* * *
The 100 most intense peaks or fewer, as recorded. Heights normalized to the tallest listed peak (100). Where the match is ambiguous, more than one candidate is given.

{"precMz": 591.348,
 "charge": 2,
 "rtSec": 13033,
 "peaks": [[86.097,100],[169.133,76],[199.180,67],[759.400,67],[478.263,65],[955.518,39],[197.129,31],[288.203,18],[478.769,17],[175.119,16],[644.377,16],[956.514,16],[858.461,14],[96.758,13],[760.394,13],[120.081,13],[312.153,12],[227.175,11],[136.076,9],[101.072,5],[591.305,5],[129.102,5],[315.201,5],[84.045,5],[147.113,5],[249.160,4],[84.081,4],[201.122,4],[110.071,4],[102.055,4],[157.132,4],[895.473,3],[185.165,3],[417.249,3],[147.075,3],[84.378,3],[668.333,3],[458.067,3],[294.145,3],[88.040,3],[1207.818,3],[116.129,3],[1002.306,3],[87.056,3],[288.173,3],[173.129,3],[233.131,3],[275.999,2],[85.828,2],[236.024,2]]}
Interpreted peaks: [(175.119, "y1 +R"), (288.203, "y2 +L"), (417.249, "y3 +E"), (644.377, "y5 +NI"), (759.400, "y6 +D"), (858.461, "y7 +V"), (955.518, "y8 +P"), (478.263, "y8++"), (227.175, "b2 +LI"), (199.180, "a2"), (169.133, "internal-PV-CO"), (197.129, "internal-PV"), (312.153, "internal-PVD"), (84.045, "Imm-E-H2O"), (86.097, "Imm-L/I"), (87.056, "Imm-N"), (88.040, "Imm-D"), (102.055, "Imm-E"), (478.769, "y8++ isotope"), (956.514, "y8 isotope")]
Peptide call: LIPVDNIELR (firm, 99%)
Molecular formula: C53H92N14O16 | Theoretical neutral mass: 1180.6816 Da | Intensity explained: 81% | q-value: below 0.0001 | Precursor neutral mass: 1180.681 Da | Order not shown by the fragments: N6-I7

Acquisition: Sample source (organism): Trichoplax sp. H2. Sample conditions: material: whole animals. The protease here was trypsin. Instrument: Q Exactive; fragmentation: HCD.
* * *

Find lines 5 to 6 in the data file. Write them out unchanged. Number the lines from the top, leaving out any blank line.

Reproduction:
 "peaks": [[86.097,100],[169.133,76],[199.180,67],[759.400,67],[478.263,65],[955.518,39],[197.129,31],[288.203,18],[478.769,17],[175.119,16],[644.377,16],[956.514,16],[858.461,14],[96.758,13],[760.394,13],[120.081,13],[312.153,12],[227.175,11],[136.076,9],[101.072,5],[591.305,5],[129.102,5],[315.201,5],[84.045,5],[147.113,5],[249.160,4],[84.081,4],[201.122,4],[110.071,4],[102.055,4],[157.132,4],[895.473,3],[185.165,3],[417.249,3],[147.075,3],[84.378,3],[668.333,3],[458.067,3],[294.145,3],[88.040,3],[1207.818,3],[116.129,3],[1002.306,3],[87.056,3],[288.173,3],[173.129,3],[233.131,3],[275.999,2],[85.828,2],[236.024,2]]}
Interpreted peaks: [(175.119, "y1 +R"), (288.203, "y2 +L"), (417.249, "y3 +E"), (644.377, "y5 +NI"), (759.400, "y6 +D"), (858.461, "y7 +V"), (955.518, "y8 +P"), (478.263, "y8++"), (227.175, "b2 +LI"), (199.180, "a2"), (169.133, "internal-PV-CO"), (197.129, "internal-PV"), (312.153, "internal-PVD"), (84.045, "Imm-E-H2O"), (86.097, "Imm-L/I"), (87.056, "Imm-N"), (88.040, "Imm-D"), (102.055, "Imm-E"), (478.769, "y8++ isotope"), (956.514, "y8 isotope")]